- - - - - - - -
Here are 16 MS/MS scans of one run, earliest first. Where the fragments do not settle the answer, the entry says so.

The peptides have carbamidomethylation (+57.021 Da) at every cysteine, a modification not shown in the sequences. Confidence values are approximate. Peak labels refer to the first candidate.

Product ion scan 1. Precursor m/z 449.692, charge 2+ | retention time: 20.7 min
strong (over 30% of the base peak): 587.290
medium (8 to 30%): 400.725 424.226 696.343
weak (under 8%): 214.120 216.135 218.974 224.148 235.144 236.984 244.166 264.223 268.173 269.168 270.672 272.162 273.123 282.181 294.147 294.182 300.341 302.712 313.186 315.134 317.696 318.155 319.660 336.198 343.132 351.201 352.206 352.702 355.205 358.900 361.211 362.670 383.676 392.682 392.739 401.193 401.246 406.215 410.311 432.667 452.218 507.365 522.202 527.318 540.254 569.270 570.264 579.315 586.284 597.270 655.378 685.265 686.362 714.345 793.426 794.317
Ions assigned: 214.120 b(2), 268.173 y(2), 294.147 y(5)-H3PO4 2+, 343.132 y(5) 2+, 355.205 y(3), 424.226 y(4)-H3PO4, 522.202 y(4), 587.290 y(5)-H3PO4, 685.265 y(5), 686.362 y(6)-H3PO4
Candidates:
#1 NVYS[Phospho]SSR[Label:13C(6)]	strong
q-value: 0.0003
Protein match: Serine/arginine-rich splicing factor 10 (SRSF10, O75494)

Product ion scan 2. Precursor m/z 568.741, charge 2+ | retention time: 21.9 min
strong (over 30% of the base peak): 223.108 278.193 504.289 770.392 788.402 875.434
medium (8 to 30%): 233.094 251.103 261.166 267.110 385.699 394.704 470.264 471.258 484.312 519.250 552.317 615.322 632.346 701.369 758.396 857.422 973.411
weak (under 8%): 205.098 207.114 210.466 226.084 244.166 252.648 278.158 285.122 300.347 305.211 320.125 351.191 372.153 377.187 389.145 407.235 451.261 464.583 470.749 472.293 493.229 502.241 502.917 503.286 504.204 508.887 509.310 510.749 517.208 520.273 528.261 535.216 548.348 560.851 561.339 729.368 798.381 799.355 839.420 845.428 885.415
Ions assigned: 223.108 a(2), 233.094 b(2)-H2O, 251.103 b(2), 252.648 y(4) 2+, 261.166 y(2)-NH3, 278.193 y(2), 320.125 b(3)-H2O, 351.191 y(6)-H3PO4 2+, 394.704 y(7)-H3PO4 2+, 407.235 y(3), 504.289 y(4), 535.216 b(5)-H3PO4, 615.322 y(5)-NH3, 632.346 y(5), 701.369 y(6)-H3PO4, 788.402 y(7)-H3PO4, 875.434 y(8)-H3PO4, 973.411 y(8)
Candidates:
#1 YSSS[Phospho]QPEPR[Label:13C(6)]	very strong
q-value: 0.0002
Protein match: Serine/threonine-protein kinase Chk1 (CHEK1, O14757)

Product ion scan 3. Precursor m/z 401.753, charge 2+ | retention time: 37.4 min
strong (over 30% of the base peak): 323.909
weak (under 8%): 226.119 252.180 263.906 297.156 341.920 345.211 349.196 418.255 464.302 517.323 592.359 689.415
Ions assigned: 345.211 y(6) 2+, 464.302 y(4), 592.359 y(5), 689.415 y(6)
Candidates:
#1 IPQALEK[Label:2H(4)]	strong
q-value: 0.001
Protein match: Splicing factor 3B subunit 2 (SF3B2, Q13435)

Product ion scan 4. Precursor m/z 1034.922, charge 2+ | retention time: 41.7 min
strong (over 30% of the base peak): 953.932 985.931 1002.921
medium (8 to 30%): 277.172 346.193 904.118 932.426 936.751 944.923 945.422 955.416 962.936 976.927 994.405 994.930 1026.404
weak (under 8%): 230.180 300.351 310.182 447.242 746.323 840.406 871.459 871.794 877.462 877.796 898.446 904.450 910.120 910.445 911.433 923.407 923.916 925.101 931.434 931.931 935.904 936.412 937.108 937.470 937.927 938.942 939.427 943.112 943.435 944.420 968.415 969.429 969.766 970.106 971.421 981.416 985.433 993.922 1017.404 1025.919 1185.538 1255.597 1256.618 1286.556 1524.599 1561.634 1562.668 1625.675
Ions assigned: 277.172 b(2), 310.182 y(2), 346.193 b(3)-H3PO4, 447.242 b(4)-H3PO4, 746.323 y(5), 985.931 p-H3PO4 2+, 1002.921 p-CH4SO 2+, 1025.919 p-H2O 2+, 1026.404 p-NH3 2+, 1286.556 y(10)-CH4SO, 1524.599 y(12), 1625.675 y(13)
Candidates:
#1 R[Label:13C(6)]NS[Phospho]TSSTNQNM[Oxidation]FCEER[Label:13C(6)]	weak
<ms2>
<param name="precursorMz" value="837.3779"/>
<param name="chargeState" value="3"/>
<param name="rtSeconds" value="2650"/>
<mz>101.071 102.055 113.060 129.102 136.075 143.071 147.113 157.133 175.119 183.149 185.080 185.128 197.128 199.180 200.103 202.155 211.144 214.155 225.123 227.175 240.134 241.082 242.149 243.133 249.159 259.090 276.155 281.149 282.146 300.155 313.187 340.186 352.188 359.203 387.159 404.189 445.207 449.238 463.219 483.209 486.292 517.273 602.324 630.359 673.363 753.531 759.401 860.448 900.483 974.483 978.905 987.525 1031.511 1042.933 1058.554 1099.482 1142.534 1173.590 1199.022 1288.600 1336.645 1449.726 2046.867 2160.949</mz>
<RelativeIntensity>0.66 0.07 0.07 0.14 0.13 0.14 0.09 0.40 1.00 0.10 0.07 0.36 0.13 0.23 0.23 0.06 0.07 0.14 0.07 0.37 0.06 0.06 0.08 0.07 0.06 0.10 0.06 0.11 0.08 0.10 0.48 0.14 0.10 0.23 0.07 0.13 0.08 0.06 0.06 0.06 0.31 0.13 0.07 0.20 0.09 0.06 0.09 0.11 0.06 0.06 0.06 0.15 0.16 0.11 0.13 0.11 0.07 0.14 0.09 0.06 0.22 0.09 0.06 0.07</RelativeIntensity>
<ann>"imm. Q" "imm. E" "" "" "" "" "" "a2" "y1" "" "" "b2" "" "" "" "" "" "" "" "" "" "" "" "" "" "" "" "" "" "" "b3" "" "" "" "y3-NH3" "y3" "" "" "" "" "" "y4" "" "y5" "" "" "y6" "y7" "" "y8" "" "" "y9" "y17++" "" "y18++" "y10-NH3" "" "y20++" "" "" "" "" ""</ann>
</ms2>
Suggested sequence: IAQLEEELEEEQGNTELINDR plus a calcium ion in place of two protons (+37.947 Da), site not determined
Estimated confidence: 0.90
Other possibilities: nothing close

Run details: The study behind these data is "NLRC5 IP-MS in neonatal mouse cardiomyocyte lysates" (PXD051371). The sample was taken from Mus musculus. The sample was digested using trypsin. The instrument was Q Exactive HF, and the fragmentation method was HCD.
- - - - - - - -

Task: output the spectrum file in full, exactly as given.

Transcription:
Here are 16 MS/MS scans of one run, earliest first. Where the fragments do not settle the answer, the entry says so.

The peptides have carbamidomethylation (+57.021 Da) at every cysteine, a modification not shown in the sequences. Confidence values are approximate. Peak labels refer to the first candidate.

Product ion scan 1. Precursor m/z 449.692, charge 2+ | retention time: 20.7 min
strong (over 30% of the base peak): 587.290
medium (8 to 30%): 400.725 424.226 696.343
weak (under 8%): 214.120 216.135 218.974 224.148 235.144 236.984 244.166 264.223 268.173 269.168 270.672 272.162 273.123 282.181 294.147 294.182 300.341 302.712 313.186 315.134 317.696 318.155 319.660 336.198 343.132 351.201 352.206 352.702 355.205 358.900 361.211 362.670 383.676 392.682 392.739 401.193 401.246 406.215 410.311 432.667 452.218 507.365 522.202 527.318 540.254 569.270 570.264 579.315 586.284 597.270 655.378 685.265 686.362 714.345 793.426 794.317
Ions assigned: 214.120 b(2), 268.173 y(2), 294.147 y(5)-H3PO4 2+, 343.132 y(5) 2+, 355.205 y(3), 424.226 y(4)-H3PO4, 522.202 y(4), 587.290 y(5)-H3PO4, 685.265 y(5), 686.362 y(6)-H3PO4
Candidates:
#1 NVYS[Phospho]SSR[Label:13C(6)]	strong
q-value: 0.0003
Protein match: Serine/arginine-rich splicing factor 10 (SRSF10, O75494)

Product ion scan 2. Precursor m/z 568.741, charge 2+ | retention time: 21.9 min
strong (over 30% of the base peak): 223.108 278.193 504.289 770.392 788.402 875.434
medium (8 to 30%): 233.094 251.103 261.166 267.110 385.699 394.704 470.264 471.258 484.312 519.250 552.317 615.322 632.346 701.369 758.396 857.422 973.411
weak (under 8%): 205.098 207.114 210.466 226.084 244.166 252.648 278.158 285.122 300.347 305.211 320.125 351.191 372.153 377.187 389.145 407.235 451.261 464.583 470.749 472.293 493.229 502.241 502.917 503.286 504.204 508.887 509.310 510.749 517.208 520.273 528.261 535.216 548.348 560.851 561.339 729.368 798.381 799.355 839.420 845.428 885.415
Ions assigned: 223.108 a(2), 233.094 b(2)-H2O, 251.103 b(2), 252.648 y(4) 2+, 261.166 y(2)-NH3, 278.193 y(2), 320.125 b(3)-H2O, 351.191 y(6)-H3PO4 2+, 394.704 y(7)-H3PO4 2+, 407.235 y(3), 504.289 y(4), 535.216 b(5)-H3PO4, 615.322 y(5)-NH3, 632.346 y(5), 701.369 y(6)-H3PO4, 788.402 y(7)-H3PO4, 875.434 y(8)-H3PO4, 973.411 y(8)
Candidates:
#1 YSSS[Phospho]QPEPR[Label:13C(6)]	very strong
q-value: 0.0002
Protein match: Serine/threonine-protein kinase Chk1 (CHEK1, O14757)

Product ion scan 3. Precursor m/z 401.753, charge 2+ | retention time: 37.4 min
strong (over 30% of the base peak): 323.909
weak (under 8%): 226.119 252.180 263.906 297.156 341.920 345.211 349.196 418.255 464.302 517.323 592.359 689.415
Ions assigned: 345.211 y(6) 2+, 464.302 y(4), 592.359 y(5), 689.415 y(6)
Candidates:
#1 IPQALEK[Label:2H(4)]	strong
q-value: 0.001
Protein match: Splicing factor 3B subunit 2 (SF3B2, Q13435)

Product ion scan 4. Precursor m/z 1034.922, charge 2+ | retention time: 41.7 min
strong (over 30% of the base peak): 953.932 985.931 1002.921
medium (8 to 30%): 277.172 346.193 904.118 932.426 936.751 944.923 945.422 955.416 962.936 976.927 994.405 994.930 1026.404
weak (under 8%): 230.180 300.351 310.182 447.242 746.323 840.406 871.459 871.794 877.462 877.796 898.446 904.450 910.120 910.445 911.433 923.407 923.916 925.101 931.434 931.931 935.904 936.412 937.108 937.470 937.927 938.942 939.427 943.112 943.435 944.420 968.415 969.429 969.766 970.106 971.421 981.416 985.433 993.922 1017.404 1025.919 1185.538 1255.597 1256.618 1286.556 1524.599 1561.634 1562.668 1625.675
Ions assigned: 277.172 b(2), 310.182 y(2), 346.193 b(3)-H3PO4, 447.242 b(4)-H3PO4, 746.323 y(5), 985.931 p-H3PO4 2+, 1002.921 p-CH4SO 2+, 1025.919 p-H2O 2+, 1026.404 p-NH3 2+, 1286.556 y(10)-CH4SO, 1524.599 y(12), 1625.675 y(13)
Candidates:
#1 R[Label:13C(6)]NS[Phospho]TSSTNQNM[Oxidation]FCEER[Label:13C(6)]	weak
<ms2>
<param name="precursorMz" value="837.3779"/>
<param name="chargeState" value="3"/>
<param name="rtSeconds" value="2650"/>
<mz>101.071 102.055 113.060 129.102 136.075 143.071 147.113 157.133 175.119 183.149 185.080 185.128 197.128 199.180 200.103 202.155 211.144 214.155 225.123 227.175 240.134 241.082 242.149 243.133 249.159 259.090 276.155 281.149 282.146 300.155 313.187 340.186 352.188 359.203 387.159 404.189 445.207 449.238 463.219 483.209 486.292 517.273 602.324 630.359 673.363 753.531 759.401 860.448 900.483 974.483 978.905 987.525 1031.511 1042.933 1058.554 1099.482 1142.534 1173.590 1199.022 1288.600 1336.645 1449.726 2046.867 2160.949</mz>
<RelativeIntensity>0.66 0.07 0.07 0.14 0.13 0.14 0.09 0.40 1.00 0.10 0.07 0.36 0.13 0.23 0.23 0.06 0.07 0.14 0.07 0.37 0.06 0.06 0.08 0.07 0.06 0.10 0.06 0.11 0.08 0.10 0.48 0.14 0.10 0.23 0.07 0.13 0.08 0.06 0.06 0.06 0.31 0.13 0.07 0.20 0.09 0.06 0.09 0.11 0.06 0.06 0.06 0.15 0.16 0.11 0.13 0.11 0.07 0.14 0.09 0.06 0.22 0.09 0.06 0.07</RelativeIntensity>
<ann>"imm. Q" "imm. E" "" "" "" "" "" "a2" "y1" "" "" "b2" "" "" "" "" "" "" "" "" "" "" "" "" "" "" "" "" "" "" "b3" "" "" "" "y3-NH3" "y3" "" "" "" "" "" "y4" "" "y5" "" "" "y6" "y7" "" "y8" "" "" "y9" "y17++" "" "y18++" "y10-NH3" "" "y20++" "" "" "" "" ""</ann>
</ms2>
Suggested sequence: IAQLEEELEEEQGNTELINDR plus a calcium ion in place of two protons (+37.947 Da), site not determined
Estimated confidence: 0.90
Other possibilities: nothing close

Run details: The study behind these data is "NLRC5 IP-MS in neonatal mouse cardiomyocyte lysates" (PXD051371). The sample was taken from Mus musculus. The sample was digested using trypsin. The instrument was Q Exactive HF, and the fragmentation method was HCD.